FORT WORTH, Texas—When planning up to 84 wells in a square mile in the Delaware Basin, the task is further challenged by this additional goal: Leave no reserves behind. This is Devon Energy Corp.’s (NYSE: DVN) mantra in developing its stacked potential in southeastern New Mexico, according to Rick Gideon, senior vice president of U.S. operations.
“Let’s go to the center part of Lea and Eddy counties—the best part of our basin,” Gideon told attendees of Hart Energy’s recently held DUG Permian Basin conference. There, it has 10 to 12 landing zones on average and can put in an average of seven wells per 640-acre section in each landing zone.
“All of a sudden, there is a potential to have 70 to 84 wells per section. … How do I not strand reserves?” And while increasing rate of return and bringing PV (present value) forward? We have to have advanced data to determine a lot of these landing zones. … That’s data analytics,” he said.
Devon is turning to its TRAC program: Total Reservoir Access Concept. Development of its in-house big-data machine began in 2011 as a first, master, data-management system. Between 1998 and 2006, the company had completed 27 mergers and acquisitions—bringing in 27 different sets of data. Launching the system “was tough and it took us a number of years,” Gideon said. But, “without it, we can’t do what we’re doing today. It’s like building a house without building your foundation. I like to think we’re building a very solid foundation.”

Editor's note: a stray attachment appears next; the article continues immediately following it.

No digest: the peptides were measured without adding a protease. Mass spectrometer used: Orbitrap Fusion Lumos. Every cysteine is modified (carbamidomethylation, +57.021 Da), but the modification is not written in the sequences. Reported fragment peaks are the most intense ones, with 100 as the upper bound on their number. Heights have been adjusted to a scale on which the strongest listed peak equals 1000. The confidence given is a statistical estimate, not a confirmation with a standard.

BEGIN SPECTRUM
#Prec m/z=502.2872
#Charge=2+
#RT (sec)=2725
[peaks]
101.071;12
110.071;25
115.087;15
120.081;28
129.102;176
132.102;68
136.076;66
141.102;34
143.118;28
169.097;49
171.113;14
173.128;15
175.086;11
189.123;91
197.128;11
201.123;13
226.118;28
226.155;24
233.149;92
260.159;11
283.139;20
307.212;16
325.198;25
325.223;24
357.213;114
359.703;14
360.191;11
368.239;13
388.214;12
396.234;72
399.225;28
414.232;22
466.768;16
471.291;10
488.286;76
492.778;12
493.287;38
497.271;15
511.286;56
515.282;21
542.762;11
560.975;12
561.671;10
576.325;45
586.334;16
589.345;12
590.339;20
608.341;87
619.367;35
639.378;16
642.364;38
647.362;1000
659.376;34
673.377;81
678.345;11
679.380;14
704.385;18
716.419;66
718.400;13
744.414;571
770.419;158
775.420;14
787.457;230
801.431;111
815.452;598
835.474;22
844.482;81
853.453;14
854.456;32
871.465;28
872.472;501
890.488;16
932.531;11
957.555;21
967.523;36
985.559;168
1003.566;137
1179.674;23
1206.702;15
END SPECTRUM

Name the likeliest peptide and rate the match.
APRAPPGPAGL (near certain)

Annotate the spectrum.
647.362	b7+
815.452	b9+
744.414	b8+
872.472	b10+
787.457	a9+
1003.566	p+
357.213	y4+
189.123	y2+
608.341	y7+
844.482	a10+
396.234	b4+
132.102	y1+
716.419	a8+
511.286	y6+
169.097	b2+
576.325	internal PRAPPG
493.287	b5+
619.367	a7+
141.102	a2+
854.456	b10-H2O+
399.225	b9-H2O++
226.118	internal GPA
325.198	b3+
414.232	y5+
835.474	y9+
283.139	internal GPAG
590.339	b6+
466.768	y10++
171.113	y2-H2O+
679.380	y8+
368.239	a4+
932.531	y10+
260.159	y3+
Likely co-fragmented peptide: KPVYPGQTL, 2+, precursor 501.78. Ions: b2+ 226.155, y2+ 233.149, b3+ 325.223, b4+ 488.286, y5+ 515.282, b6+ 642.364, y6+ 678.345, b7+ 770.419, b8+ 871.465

It was used in 2012 in a pilot project in West Texas and, today, the company has “decision-support centers” in each of its field offices.
“At the same time, I’ll tell you it’s not easily adopted,” Gideon added. Among some personnel, “we’ve had it called everything from ‘Star Wars’ to ‘gee-wiz science.’” However, personnel have come around to relying on the additional input, “once they see the results and what it does for their job.”
Devon’s largest personnel adds within a workgroup during the oil-price downturn were in data and analytics. “Where we’re at today, the only limiting factor to what we will do with our advanced analytics will be our imagination. … I truly believe we can (become) more efficient than where we are today.”
Devon has 285,000 net acres prospective for Bone Spring, 225,000 for Wolfcamp, 60,000 for Leonard shale and 80,000 for Delaware sands. It plans to spend $700 million in the basin this year—about 60% of that in the Leonard and Wolfcamp.
It exited 2016 with $2 billion of cash and a $3-billion, undrawn, bank facility. Its investment-grade credit rating continues as it completed $3.2 billion of divestments during 2016.
Companywide, it produced 244,000 barrels of oil a day in the fourth quarter of 2016; barrel of oil equivalent (boe) per day was 537,000. First-90-day IPs during 2016 were the best in the company’s 45-year history—up more than 300% from 2012.
Gideon said Devon is often asked, “How do you get that much growth?” It’s primarily from having “a focused plan in some of the best resource plays. … And one of the ways you do that is via the vehicle of big data.”
U.S. reserve additions in 2016 were at a finding cost of $5/boe, excluding property-acquisition costs. From the Delaware in particular, its net production averaged 54,000 boe/d in the fourth quarter—72% liquids. Lease-operating expenses per boe declined to $7.42 from $16.87 in the first quarter of 2015.
It plans to average seven rigs this year in the Delaware and exit 2017 with between eight and 10. This is up from three rigs at year-end 2016.
Wells are being drilled about 84% faster per foot today than two years ago, Gideon said. “Another way of saying that is we’re drilling almost twice as many feet a day … which is good because our lateral length is getting longer also.”